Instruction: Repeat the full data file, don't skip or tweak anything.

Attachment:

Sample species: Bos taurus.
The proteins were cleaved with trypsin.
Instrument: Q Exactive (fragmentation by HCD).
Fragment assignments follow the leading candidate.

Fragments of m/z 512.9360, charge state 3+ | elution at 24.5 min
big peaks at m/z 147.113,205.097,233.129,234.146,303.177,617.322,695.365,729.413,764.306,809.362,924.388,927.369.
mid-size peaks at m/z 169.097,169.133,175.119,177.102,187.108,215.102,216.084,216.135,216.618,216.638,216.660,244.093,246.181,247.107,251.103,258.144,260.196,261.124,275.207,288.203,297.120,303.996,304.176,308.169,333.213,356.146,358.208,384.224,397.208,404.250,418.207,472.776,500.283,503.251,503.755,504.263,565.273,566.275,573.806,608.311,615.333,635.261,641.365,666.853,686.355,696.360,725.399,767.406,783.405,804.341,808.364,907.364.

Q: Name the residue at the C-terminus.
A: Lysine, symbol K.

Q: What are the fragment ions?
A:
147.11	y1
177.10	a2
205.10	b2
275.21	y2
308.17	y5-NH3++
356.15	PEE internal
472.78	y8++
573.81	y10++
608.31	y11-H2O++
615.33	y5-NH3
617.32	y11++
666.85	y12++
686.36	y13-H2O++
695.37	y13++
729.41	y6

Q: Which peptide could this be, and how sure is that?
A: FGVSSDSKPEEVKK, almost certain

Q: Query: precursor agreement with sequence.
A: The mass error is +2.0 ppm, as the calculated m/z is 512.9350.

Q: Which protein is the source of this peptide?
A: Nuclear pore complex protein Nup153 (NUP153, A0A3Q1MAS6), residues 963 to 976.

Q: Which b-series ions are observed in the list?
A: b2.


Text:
Sample species: Bos taurus.
The proteins were cleaved with trypsin.
Instrument: Q Exactive (fragmentation by HCD).
Fragment assignments follow the leading candidate.

Fragments of m/z 512.9360, charge state 3+ | elution at 24.5 min
big peaks at m/z 147.113,205.097,233.129,234.146,303.177,617.322,695.365,729.413,764.306,809.362,924.388,927.369.
mid-size peaks at m/z 169.097,169.133,175.119,177.102,187.108,215.102,216.084,216.135,216.618,216.638,216.660,244.093,246.181,247.107,251.103,258.144,260.196,261.124,275.207,288.203,297.120,303.996,304.176,308.169,333.213,356.146,358.208,384.224,397.208,404.250,418.207,472.776,500.283,503.251,503.755,504.263,565.273,566.275,573.806,608.311,615.333,635.261,641.365,666.853,686.355,696.360,725.399,767.406,783.405,804.341,808.364,907.364.

Q: Name the residue at the C-terminus.
A: Lysine, symbol K.

Q: What are the fragment ions?
A:
147.11	y1
177.10	a2
205.10	b2
275.21	y2
308.17	y5-NH3++
356.15	PEE internal
472.78	y8++
573.81	y10++
608.31	y11-H2O++
615.33	y5-NH3
617.32	y11++
666.85	y12++
686.36	y13-H2O++
695.37	y13++
729.41	y6

Q: Which peptide could this be, and how sure is that?
A: FGVSSDSKPEEVKK, almost certain

Q: Query: precursor agreement with sequence.
A: The mass error is +2.0 ppm, as the calculated m/z is 512.9350.

Q: Which protein is the source of this peptide?
A: Nuclear pore complex protein Nup153 (NUP153, A0A3Q1MAS6), residues 963 to 976.

Q: Which b-series ions are observed in the list?
A: b2.